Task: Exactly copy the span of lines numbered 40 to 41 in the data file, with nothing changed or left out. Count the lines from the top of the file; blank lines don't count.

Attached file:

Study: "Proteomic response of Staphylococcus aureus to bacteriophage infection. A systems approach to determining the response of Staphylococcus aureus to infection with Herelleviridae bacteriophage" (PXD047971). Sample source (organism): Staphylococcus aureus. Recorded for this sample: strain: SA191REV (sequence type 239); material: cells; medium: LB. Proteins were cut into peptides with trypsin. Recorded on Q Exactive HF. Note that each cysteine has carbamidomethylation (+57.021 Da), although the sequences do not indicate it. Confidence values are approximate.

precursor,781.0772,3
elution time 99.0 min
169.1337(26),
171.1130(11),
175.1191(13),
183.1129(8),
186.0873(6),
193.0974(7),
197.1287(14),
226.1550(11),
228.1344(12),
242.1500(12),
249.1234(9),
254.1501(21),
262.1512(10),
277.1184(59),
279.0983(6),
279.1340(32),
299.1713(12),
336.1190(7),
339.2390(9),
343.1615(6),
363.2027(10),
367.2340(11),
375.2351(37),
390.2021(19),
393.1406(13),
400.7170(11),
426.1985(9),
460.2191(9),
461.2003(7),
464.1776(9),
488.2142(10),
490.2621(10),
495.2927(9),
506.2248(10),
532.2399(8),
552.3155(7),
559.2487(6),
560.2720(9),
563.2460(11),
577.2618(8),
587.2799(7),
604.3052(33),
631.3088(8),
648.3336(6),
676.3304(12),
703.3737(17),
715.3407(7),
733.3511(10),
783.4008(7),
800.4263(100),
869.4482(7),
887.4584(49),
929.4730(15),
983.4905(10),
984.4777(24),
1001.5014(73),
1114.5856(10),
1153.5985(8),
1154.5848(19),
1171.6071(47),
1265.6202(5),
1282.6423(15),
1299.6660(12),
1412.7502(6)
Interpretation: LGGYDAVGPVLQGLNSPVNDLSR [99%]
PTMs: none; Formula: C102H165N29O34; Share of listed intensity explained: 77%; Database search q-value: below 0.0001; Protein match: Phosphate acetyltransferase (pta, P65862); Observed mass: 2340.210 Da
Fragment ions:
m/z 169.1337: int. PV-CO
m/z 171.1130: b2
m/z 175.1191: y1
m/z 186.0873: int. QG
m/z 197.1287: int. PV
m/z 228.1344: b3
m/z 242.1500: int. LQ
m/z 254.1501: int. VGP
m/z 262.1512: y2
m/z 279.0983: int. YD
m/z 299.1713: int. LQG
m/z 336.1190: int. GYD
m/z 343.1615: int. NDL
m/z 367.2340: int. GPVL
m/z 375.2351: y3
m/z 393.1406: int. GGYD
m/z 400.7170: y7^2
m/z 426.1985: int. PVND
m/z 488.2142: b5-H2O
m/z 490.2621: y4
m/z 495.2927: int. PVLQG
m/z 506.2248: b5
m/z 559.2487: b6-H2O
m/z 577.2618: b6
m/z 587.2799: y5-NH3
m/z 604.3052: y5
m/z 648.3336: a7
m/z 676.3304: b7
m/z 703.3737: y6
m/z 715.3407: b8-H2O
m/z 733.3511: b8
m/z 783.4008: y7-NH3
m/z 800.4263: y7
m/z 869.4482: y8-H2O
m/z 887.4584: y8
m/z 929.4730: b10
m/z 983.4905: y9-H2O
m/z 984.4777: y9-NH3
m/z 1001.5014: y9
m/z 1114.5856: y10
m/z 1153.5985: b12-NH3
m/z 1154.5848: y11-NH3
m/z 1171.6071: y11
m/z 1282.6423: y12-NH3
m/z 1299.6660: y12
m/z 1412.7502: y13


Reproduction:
559.2487(6),
560.2720(9),